In turning from the political and organisational level to the private sphere we encounter similar symptoms. When Germany was rich g, and powerful the sons of well-to-do parents showed little inclination to study at foreign universities. Now even the sons and daughters of lower middle-class families make the most strenuous efforts to spend at least a term or a long vacation in a foreign country. Scholarships at American, French, Belgian and Italian universities are much sought after for the purpose of broadening the students' outlook and giving them the wholesome experience of the ways of life of other countries. The correspondence between pupils of foreign and of German secondary schools and colleges has never before been so active, although the scarcity of writing-paper and . . . . envelopei and the _postage charges are a far from negligible con- sideration after currency reform. The changed outlook of the students is now manifesting itself at Bonn. Delegations from twenty-nine German universities and tech- nical colleges are spending a fortnight as listeners-in to the proceedings of the Parliamentary Council. An attendance of students at Weimar would have been disdainfully rejected by the majority of youngsters of those times. The object lessons the students will receive at Bonn are significant and far-reaching. The three strongest democratic parties have agreed that the sovereign rights of the German State are to be automatically curtailed by all obligations resulting from German membership in a European confederation or in an inter-State organisation of the Western World. The preamble and .the clauses on human rights in the draft consti- tution state that the origin of all rights of man shall be attributed to divine law. Had constitution makers of the Second Reich or of the Weimar republic made such a proposal they would have been derisively laughed out of court, because divine law had nothing to do with the constitution, a mere instrument of domestic Real- politik. During the' deliberations at Bonn, Bavaria adopted an intransigent attitude about the composition and powers of the second chamber. A Bavarian member of the Parliamentary Council had to come to the microphone .of the North-West German Radio Network to justify the point of view of his Land and to exculpate it from the charge that it was pursuing the Realpolitik of a sub- stantial minority trying to exploit a key position.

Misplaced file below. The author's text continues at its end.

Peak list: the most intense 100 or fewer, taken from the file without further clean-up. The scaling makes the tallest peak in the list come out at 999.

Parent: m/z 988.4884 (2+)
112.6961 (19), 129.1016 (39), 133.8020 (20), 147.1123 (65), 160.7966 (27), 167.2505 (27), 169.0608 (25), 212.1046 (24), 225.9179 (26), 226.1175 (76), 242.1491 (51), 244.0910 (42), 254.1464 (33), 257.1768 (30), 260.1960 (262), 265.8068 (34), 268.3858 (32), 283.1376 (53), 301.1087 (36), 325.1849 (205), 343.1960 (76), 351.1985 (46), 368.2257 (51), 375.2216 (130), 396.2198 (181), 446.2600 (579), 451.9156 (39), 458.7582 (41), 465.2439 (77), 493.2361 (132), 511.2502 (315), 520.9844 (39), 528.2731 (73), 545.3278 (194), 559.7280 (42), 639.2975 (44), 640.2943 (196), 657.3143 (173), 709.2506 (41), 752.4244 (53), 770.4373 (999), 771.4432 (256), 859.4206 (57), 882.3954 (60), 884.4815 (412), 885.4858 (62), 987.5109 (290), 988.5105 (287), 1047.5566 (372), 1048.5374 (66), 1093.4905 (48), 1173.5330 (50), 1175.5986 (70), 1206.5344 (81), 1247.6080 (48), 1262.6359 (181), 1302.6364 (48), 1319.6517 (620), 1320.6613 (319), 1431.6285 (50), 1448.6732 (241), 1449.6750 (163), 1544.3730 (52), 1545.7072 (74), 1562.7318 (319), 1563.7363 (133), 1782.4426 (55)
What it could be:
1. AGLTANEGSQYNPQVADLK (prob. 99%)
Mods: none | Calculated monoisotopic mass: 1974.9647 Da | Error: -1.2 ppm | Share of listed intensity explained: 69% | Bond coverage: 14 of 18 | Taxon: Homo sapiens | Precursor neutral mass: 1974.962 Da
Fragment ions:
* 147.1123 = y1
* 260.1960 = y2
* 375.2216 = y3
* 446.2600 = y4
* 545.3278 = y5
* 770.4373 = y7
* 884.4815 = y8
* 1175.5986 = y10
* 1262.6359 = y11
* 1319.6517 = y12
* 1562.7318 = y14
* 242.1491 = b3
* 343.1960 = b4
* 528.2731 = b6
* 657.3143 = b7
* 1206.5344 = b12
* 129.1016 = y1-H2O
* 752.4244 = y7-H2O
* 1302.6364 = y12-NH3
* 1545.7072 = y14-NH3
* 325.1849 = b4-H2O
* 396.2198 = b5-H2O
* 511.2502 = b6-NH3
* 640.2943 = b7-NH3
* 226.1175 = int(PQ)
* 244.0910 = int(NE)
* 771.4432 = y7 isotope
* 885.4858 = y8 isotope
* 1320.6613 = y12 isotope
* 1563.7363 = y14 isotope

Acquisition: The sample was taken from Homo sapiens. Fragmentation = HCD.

Berlin is a final test demonstrating the victory of principles over grasping opportunism. Under the sway of Realpolitik the political parties and the economic groups Sand organisations could never have made a firm stand on this issue of political morality. Adroit adepts of Realpolitik would have exploited the situation by extorting alternately small advantages from both Big Power fronts.